"Whenever I'm interrogated I'm always told the same thing - 'we are ready to kill you when we want, and where we want. It's just a matter of time." - Faisal Elbagir
In more than 20 years working as a journalist in Sudan, Faisal Elbagir has lost count of the number of times he has been detained or interrogated for his work. Yet the last time it happened, he sensed that his life was in immediate danger.
The interrogation took place in Elbagir's office in February 2009, just before Sudanese President Omar Al Bashir had been issued with an arrest warrant for war crimes and crimes against humanity by the International Criminal Court (ICC).
The Sudanese authorities responded to the ruling by stepping up their repression of political opponents. It meant human rights activists across the country were being paid visits by feared 'National Security' agents.
"After the arrest warrant, the head of security announced that those supporting the ICC would not be allowed to live, that they were 'betraying the nation'. He said he would cut their hands and cut their ears," Elbagir told Amnesty International on Monday from Geneva, where he is lobbying the United Nations to keep a human rights expert in Sudan.
"The day before I left Sudan, I was questioned and told I was an 'enemy'. The message was very clear: they were either going to put me in prison on false charges, by saying I was passing information to the ICC, or they were going to assassinate me."
Elbagir fled to a neighbouring country, leaving behind his wife and son, along with the political journalism career that had been his life for more than two decades.
This week, he is urging the UN not to remove its Independent Expert from Sudan. He hopes a continued monitoring presence in the country will help end the clampdown on freedom of expression that forced him out of his home.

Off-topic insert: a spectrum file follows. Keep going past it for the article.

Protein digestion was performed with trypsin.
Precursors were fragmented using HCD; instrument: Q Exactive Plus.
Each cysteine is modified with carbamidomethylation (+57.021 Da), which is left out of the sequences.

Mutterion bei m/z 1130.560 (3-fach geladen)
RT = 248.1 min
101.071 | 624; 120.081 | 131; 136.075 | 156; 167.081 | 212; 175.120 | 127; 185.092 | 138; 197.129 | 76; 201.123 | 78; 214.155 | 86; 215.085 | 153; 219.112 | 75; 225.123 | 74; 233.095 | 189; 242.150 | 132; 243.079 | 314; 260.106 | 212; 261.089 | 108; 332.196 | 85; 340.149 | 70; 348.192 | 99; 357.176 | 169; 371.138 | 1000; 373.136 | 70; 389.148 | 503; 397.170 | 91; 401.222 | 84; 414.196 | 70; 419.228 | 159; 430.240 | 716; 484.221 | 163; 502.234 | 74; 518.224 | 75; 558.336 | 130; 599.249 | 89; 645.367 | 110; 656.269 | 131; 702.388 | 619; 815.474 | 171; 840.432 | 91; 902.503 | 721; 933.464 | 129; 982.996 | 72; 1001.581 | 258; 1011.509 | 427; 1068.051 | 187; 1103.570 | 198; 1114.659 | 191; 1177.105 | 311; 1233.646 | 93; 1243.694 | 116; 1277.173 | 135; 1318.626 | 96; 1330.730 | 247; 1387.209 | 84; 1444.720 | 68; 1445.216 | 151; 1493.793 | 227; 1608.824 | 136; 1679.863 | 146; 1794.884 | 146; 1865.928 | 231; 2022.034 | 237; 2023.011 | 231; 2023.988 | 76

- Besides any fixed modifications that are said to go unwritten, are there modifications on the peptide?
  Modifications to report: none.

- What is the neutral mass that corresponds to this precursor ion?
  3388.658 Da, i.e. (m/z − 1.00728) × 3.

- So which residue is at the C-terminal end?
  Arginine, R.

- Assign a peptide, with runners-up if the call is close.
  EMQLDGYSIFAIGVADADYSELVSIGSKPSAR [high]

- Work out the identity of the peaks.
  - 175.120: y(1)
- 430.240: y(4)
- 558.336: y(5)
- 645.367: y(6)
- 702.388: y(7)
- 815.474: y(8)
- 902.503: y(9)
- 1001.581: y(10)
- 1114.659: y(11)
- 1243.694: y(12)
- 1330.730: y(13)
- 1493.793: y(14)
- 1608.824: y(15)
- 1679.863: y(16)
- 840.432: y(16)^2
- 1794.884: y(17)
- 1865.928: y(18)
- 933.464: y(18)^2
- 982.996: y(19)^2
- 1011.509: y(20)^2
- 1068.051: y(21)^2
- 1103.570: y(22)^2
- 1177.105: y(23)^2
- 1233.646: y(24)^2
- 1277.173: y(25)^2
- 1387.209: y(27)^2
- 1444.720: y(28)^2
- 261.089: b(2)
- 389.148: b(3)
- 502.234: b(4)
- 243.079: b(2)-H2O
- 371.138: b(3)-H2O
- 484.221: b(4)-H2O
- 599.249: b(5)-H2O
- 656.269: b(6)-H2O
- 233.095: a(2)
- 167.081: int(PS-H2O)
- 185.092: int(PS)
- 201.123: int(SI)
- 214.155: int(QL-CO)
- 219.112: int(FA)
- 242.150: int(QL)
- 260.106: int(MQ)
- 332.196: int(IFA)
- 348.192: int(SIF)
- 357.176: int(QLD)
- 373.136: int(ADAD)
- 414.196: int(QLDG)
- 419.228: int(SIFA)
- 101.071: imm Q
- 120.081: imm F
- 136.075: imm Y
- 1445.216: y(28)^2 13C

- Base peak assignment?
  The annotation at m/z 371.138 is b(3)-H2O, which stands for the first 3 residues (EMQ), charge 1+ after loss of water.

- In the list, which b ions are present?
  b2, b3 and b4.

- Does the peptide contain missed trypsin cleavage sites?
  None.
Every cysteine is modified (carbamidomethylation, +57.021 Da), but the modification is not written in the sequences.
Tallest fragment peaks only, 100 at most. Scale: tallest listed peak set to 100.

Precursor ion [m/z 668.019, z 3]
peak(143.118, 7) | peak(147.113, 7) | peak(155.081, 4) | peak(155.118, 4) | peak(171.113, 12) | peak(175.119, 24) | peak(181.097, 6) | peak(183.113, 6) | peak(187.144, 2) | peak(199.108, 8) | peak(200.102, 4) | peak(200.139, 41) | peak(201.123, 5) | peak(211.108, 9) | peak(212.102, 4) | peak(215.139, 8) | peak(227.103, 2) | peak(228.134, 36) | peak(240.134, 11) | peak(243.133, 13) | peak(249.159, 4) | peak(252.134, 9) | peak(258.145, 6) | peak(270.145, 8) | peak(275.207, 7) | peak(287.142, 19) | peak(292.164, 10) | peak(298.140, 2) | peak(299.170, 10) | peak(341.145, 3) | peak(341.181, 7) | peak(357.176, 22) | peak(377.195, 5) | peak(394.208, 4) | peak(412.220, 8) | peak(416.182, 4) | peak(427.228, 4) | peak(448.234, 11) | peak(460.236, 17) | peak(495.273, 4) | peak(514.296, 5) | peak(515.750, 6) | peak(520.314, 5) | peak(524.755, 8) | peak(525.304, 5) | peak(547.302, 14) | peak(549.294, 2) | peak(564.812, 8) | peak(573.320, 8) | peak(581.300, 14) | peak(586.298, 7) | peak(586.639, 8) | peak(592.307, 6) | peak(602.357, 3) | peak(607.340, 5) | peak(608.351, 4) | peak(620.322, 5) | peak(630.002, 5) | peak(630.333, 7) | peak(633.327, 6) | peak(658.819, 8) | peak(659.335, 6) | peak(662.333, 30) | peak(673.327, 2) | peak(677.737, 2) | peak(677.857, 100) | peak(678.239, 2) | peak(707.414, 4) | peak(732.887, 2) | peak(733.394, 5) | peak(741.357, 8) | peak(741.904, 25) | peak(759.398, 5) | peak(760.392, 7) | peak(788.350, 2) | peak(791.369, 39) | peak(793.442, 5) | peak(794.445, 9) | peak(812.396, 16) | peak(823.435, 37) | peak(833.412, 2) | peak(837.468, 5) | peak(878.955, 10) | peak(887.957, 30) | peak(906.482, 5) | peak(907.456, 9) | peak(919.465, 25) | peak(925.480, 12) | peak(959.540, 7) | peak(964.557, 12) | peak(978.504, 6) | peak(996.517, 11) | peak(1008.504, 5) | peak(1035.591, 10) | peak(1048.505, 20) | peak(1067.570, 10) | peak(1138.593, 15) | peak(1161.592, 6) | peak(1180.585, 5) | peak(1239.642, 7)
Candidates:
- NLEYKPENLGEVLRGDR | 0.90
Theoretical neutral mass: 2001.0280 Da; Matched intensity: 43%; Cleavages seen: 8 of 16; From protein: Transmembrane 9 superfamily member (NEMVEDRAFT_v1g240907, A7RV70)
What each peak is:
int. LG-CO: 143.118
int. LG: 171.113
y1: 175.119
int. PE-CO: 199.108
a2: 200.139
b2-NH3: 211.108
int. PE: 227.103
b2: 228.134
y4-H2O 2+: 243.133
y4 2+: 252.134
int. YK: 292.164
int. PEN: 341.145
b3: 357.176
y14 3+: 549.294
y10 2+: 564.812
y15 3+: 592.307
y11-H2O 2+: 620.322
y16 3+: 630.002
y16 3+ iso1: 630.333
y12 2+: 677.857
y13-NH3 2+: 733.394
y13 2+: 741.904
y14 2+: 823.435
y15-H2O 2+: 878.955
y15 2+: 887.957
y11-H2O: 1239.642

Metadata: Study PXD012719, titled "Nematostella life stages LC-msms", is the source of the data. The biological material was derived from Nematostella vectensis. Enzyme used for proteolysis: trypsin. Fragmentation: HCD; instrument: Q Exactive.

"It's difficult to explain how it feels to leave. Since I was first detained, in 1989, I've been doing my best to stay. I believe the best place for a journalist or human rights activist is to work inside his or her country. So when you are forced to flee, it cuts your heart," he says.
"It's not just me, any human rights defender unlucky enough to fall into the hands of National Security gets the same. But on the other hand I am lucky, as I haven't lost my life - yet. Many others have."
At least 23 people have been arrested and interrogated by the National Intelligence and Security Services (NISS) for their human rights or political activities in north Sudan so far this year, including 4 journalists.
On 11 February, student Mohamed Moussa Abdallah Bahr el Din was found dead, with traces of torture, the day after being arrested by NISS agents outside his university in Khartoum. In May, two journalists from the Rai Al Shaab newspaper were reportedly tortured while in NISS detention.
Elbagir is the General Secretary of the Khartoum Centre for Human Rights and Development, which was shut down after President Al Bashir's arrest warrant was issued. He is also the Sudanese correspondent for Reporters Without Borders.
Since leaving, the threats against Elbagir have continued, while he lives in fear for the welfare of his family.
"I'm still not 100 per cent safe. I still receive regular calls from security agents, asking me where I am, what I'm doing and telling me they can reach me wherever I am," says Elbagir.
"We are facing a brutal institution - National Security - so we can never be sure that our families will not pay for our activities. This is psychological torture."
Despite the risks, Elbagir is committed to continuing his fight for human rights in his homeland. He hopes his visit to Geneva will be a step towards improving the human rights situation in Sudan, especially by paving the way for free voting in the south Sudan independence referendum in January 2011.
"The UN human rights bodies need to help because we've just had rigged elections and soon there will be an important referendum. The people there need to be able to decide freely. Right now, they are not allowed that right," said Elbagir.
"I will continue to work because I have done nothing wrong, so I will not hide. I'm not afraid of being killed, I have to live my life. And my life is human rights and freedom of expression. So I'm optimistic. And I have to keep my optimism to continue my struggle.
"I still have great hope for Sudan, and that one day I'll be going back home. This dictatorship and oppression of the people will not continue forever. One day, the sun will rise in Sudan."